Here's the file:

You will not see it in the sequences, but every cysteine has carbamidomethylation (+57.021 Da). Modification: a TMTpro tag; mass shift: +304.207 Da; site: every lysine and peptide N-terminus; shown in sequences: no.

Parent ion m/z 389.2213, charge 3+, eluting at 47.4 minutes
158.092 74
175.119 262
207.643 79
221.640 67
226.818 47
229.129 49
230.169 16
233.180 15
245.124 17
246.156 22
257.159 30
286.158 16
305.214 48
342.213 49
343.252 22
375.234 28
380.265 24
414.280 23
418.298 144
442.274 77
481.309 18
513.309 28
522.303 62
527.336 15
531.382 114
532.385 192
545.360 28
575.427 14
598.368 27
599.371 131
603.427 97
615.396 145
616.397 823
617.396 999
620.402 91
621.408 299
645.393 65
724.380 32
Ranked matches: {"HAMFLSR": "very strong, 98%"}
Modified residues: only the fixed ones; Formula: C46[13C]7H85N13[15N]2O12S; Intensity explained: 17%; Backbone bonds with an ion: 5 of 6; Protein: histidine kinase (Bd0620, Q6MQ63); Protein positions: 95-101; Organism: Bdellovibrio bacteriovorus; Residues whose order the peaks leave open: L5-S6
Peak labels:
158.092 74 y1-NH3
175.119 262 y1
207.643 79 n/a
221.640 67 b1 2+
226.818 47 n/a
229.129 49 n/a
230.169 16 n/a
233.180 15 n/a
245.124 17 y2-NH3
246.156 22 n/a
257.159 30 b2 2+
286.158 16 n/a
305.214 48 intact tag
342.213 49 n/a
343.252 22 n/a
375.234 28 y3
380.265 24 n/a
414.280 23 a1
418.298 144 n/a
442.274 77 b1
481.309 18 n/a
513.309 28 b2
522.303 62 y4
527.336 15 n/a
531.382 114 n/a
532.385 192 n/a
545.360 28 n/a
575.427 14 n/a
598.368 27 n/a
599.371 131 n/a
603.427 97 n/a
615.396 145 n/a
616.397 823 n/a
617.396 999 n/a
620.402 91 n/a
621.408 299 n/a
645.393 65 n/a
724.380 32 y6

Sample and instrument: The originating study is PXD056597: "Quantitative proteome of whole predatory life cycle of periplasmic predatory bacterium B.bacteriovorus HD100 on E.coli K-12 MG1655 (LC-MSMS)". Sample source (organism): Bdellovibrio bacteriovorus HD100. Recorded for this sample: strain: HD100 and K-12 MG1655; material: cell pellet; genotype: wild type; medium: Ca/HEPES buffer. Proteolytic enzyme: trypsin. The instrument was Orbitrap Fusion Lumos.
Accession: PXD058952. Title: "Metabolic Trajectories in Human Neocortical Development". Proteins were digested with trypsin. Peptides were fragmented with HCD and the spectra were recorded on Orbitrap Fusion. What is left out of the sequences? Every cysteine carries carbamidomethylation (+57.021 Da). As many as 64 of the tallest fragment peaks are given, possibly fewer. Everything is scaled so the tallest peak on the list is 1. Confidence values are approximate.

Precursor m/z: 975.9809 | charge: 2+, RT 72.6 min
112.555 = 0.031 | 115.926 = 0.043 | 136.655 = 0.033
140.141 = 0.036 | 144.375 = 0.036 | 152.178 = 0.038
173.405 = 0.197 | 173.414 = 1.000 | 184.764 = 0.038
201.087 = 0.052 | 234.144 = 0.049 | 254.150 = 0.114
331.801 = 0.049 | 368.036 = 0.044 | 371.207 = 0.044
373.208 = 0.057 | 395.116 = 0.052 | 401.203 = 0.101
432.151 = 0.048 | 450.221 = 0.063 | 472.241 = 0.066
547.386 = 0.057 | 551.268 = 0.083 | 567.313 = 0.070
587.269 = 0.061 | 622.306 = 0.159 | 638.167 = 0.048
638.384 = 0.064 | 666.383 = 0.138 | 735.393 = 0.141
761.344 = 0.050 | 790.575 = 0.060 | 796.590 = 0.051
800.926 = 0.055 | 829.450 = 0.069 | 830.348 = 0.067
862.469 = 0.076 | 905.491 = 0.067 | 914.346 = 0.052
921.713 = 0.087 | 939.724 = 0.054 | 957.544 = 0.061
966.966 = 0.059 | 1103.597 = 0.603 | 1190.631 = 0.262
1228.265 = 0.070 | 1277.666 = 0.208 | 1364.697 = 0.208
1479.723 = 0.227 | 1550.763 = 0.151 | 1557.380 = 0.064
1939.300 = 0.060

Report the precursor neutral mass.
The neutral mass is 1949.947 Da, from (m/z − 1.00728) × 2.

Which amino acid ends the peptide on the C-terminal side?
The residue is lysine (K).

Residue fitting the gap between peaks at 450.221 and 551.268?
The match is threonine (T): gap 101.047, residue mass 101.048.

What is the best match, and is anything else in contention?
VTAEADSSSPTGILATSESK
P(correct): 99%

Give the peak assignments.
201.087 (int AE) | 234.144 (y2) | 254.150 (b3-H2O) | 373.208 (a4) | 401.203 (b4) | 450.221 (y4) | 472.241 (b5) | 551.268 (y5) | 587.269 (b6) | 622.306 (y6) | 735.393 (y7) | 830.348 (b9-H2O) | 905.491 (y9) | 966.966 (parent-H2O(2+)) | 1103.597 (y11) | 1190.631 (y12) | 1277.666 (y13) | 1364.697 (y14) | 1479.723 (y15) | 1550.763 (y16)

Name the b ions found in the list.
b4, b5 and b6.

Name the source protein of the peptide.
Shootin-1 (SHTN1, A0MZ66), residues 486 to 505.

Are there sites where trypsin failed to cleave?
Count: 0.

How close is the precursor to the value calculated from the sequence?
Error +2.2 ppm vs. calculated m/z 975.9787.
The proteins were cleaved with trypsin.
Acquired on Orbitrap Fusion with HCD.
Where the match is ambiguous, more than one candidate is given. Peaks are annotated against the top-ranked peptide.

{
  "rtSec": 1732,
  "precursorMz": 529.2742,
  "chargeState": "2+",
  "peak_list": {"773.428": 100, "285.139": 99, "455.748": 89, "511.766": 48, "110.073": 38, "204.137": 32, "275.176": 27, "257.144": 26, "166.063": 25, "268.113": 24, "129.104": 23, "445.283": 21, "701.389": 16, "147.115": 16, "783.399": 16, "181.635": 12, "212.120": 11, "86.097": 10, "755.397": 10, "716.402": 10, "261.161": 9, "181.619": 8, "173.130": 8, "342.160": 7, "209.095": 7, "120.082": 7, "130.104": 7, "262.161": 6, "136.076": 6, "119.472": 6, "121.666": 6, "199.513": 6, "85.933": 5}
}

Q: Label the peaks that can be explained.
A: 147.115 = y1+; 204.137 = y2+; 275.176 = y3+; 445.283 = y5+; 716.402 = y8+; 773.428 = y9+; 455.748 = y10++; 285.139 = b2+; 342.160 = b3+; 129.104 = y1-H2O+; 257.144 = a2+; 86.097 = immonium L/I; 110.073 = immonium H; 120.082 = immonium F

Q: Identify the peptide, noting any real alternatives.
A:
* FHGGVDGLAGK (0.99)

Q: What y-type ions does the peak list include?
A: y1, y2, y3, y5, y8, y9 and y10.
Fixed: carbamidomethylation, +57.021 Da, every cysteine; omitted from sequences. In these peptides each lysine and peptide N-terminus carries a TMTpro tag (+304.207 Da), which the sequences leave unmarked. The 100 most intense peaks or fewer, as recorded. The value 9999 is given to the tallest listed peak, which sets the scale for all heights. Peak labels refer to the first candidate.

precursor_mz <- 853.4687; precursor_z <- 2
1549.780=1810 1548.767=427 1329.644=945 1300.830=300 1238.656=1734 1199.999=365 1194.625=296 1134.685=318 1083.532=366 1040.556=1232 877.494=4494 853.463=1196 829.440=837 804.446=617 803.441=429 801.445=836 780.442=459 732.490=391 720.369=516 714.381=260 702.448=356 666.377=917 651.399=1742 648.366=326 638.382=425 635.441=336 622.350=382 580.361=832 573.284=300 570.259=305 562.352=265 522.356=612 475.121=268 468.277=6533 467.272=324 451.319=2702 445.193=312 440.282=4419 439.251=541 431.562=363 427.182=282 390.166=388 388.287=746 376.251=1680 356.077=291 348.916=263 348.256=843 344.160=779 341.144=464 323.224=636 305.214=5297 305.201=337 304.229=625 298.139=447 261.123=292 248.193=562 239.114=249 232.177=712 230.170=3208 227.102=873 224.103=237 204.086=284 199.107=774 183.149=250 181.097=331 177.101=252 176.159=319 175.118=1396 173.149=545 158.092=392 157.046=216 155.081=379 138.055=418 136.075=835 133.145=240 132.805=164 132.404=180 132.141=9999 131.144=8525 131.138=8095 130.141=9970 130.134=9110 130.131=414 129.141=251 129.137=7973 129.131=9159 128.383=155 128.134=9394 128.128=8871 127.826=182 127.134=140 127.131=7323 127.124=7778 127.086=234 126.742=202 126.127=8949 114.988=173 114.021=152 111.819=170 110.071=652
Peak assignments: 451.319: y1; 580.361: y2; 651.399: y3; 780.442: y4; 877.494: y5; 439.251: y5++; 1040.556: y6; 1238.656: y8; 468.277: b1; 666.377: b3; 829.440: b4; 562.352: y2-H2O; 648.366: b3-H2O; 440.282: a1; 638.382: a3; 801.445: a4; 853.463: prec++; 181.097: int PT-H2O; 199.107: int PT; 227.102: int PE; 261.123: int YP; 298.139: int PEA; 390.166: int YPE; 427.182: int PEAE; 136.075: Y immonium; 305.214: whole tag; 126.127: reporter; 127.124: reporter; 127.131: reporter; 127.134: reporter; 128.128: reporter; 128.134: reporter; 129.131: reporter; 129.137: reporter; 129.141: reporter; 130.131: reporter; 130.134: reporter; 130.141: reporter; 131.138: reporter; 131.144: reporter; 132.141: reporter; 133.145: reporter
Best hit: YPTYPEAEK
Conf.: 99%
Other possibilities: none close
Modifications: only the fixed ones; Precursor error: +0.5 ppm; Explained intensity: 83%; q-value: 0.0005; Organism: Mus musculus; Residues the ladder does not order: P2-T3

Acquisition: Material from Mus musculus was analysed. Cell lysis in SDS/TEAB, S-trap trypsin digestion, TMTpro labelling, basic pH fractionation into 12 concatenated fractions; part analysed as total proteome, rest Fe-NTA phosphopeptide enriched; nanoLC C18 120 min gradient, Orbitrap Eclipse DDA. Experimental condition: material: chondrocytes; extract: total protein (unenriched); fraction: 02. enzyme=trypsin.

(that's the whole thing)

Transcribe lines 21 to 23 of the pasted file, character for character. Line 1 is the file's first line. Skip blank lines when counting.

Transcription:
418.298 144
442.274 77
481.309 18